Fluorescence spectral scans can also be used to discern different Qdot species from within a mixture. As demonstrated in Figure 5, when the fluorescence of 5 different species of Qdot nanocrystals are scanned several discreet peaks are observed. Interestingly, the fluorescence intensity of different Qdots is markedly dissimilar despite having equimolar concentrations. This difference is due to differences in the extinction coefficients of the nanocrystals, as the response of the photomultiplier tube in the Synergy 4 is constant over these wavelength ranges.

Figure 4. Comparison of the Synergy 4 emission spectrum with reported spectrum. Normalized fluorescence obtained using the Synergy 4 was compared to that provided by Invitrogen.

 

When the normalized values for both excitation and emission scans are plotted on the same graph, one can very easily superimpose the transmission bandwidth of potential filters on the same graph. As depicted in Figure 6, using a 340/30-excitation filter will utilize a region of the excitation with high efficiency. Likewise, using a 645/40-emission filter will capture a large portion of the emission energy generated by Qdot 655 nanocrystals.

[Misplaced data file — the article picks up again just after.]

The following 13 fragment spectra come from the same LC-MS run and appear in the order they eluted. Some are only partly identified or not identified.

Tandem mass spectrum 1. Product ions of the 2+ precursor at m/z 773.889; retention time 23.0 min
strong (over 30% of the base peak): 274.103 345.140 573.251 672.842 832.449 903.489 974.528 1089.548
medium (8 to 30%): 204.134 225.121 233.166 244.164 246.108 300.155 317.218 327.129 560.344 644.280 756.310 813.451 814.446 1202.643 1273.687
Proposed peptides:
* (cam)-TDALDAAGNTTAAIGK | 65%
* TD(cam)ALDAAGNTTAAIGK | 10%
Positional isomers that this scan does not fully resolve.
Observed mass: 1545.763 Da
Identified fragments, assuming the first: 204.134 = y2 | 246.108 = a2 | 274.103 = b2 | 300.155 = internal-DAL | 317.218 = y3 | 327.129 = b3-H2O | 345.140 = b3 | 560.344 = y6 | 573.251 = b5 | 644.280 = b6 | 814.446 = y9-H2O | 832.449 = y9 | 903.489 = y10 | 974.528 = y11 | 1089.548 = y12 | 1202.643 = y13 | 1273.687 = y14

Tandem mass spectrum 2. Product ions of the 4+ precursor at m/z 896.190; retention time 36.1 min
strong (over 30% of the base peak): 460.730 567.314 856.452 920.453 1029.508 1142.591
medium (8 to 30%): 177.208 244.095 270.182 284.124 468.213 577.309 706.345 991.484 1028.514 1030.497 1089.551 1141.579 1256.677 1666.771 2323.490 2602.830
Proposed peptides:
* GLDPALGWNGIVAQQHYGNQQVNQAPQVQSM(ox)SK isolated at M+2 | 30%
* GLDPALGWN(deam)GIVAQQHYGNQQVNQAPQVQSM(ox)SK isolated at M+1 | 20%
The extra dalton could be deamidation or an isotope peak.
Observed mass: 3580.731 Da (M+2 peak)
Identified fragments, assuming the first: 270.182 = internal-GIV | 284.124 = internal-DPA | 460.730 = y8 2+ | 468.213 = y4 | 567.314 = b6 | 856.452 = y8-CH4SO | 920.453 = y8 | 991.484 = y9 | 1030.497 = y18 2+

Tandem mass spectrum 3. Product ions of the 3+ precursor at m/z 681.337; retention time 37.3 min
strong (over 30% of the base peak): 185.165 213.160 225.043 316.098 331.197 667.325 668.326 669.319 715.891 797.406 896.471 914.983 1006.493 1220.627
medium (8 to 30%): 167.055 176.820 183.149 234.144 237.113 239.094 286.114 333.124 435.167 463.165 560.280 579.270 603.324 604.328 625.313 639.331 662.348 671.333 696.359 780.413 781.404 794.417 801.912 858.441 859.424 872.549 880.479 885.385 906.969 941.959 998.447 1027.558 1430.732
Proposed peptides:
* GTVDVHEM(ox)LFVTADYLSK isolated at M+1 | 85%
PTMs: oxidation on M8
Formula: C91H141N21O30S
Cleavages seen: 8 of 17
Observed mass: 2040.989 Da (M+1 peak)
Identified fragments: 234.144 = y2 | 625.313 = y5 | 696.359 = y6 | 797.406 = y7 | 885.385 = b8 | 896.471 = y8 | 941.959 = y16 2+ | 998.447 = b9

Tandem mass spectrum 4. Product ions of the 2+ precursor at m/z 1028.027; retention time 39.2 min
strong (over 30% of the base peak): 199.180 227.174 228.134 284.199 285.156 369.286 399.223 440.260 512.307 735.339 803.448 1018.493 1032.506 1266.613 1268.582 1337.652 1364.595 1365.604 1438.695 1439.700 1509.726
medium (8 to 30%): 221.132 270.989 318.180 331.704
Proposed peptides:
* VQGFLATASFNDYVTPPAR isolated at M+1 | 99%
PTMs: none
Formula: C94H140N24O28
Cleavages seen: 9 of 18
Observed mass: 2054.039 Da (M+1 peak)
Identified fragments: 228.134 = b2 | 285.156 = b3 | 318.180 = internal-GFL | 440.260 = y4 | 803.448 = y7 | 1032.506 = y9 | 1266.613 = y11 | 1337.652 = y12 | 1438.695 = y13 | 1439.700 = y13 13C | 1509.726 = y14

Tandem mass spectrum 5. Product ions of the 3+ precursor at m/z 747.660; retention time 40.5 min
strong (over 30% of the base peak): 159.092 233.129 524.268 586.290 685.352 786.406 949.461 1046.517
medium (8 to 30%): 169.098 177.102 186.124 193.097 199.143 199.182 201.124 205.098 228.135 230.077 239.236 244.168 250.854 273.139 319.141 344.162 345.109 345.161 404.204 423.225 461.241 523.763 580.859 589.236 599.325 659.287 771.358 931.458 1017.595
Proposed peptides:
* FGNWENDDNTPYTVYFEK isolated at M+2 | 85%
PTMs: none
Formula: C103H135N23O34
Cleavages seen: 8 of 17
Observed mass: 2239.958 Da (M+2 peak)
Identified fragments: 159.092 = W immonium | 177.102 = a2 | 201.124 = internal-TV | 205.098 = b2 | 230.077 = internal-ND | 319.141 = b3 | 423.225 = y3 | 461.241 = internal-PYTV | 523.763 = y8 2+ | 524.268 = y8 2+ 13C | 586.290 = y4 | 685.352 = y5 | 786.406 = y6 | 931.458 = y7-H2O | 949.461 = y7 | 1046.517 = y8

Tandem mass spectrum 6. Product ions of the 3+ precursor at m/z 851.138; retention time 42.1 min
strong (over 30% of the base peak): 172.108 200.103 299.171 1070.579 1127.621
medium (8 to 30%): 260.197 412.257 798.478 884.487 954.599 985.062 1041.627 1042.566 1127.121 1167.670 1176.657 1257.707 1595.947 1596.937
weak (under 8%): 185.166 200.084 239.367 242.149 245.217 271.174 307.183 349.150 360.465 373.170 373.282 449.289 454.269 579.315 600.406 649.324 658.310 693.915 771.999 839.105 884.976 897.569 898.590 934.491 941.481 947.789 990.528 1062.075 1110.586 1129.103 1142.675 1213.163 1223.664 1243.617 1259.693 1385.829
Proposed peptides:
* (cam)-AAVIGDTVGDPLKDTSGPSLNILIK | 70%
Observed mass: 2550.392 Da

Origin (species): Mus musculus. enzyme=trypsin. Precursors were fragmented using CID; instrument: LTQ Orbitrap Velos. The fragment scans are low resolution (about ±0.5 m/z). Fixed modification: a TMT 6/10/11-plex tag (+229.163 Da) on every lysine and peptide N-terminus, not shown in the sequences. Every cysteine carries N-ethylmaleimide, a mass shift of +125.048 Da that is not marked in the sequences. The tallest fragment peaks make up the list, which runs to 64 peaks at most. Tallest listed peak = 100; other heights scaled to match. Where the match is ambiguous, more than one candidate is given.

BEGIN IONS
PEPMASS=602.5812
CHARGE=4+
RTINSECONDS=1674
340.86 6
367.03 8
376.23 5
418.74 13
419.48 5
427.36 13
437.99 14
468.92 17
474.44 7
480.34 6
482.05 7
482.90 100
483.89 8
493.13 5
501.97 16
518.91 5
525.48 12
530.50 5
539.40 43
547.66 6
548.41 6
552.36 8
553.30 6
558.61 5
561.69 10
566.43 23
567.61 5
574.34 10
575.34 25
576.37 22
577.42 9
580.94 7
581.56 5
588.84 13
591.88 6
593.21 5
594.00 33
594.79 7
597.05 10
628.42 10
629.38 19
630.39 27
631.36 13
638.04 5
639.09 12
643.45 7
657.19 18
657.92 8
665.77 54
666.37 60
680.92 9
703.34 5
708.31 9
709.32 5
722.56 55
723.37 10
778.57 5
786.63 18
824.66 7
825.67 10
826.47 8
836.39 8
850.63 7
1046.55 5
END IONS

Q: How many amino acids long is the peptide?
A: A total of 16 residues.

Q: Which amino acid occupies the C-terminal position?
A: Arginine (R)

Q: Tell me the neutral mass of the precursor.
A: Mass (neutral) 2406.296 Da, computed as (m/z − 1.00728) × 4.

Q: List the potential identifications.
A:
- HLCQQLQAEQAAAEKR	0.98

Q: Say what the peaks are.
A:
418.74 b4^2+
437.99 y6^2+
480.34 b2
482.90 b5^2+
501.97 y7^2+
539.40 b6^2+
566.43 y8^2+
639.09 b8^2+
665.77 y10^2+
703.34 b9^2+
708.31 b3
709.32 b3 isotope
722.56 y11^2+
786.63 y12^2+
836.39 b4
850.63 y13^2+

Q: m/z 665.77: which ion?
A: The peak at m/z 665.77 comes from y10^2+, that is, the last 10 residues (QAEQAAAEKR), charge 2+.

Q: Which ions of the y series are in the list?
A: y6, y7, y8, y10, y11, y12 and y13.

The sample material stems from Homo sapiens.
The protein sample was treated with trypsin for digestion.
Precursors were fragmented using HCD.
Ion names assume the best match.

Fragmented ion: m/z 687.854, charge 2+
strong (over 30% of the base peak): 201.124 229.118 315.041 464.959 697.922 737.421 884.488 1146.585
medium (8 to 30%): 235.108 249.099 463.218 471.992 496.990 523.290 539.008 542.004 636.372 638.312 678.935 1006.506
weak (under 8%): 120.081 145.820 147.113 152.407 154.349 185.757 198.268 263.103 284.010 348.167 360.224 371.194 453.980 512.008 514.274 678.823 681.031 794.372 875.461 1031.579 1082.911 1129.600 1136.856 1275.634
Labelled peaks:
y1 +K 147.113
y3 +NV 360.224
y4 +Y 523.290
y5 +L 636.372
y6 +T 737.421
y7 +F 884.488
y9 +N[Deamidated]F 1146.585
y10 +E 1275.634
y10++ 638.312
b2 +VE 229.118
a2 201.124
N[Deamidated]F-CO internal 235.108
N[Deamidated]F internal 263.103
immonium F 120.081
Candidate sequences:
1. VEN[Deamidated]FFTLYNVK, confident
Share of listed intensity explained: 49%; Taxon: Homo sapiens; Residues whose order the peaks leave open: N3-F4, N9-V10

Figure 5. Fluorescence emission scan of a Qdot mixture. Equimolar (1 nM) amounts of Qdot 525, 565, 605, 655, and 705 were excited at 340 nm and the fluorescent emission measured from 400 nm to 750 nm in 1 nm increments. Solid blue line indicates the actual fluorescence, while dashed red lines indicate estimated signal of each Qdot nanocrystal.

 

Figure 6. Filter Selection Based on Fluorescent Scans. Fluorescent excitation () and emission () scans from Qdot 655 were performed using a Synergy 4. The bandpass of the selected excitation () and emission () filters were then superimposed on the plots.

 

Using filter-based wavelength selection, the fluorescence of a series of dilutions was measured. As shown in Figure 7 when dilutions of Qdot 655 are in the range of 0 to 1000 pM the signal increases in a hyperbolic nature. Note that the signal, at very low concentrations, is quite linear (Figure 7 inset). Concentrations as low as 4 pM are significantly different than the buffer-only control.

Figure 7. Qdot 655 Concentration Curve. The fluorescence of a series of dilutions ranging from 0 to 1000 pM of Qdot 655 was determined using a Synergy 4 reader with a 340/40 excitation and a 645/40 emission-filter. The reader was controlled and the data collected and plotted using Gen5™ Data Analysis Software (BioTek Instruments).

 

Discussion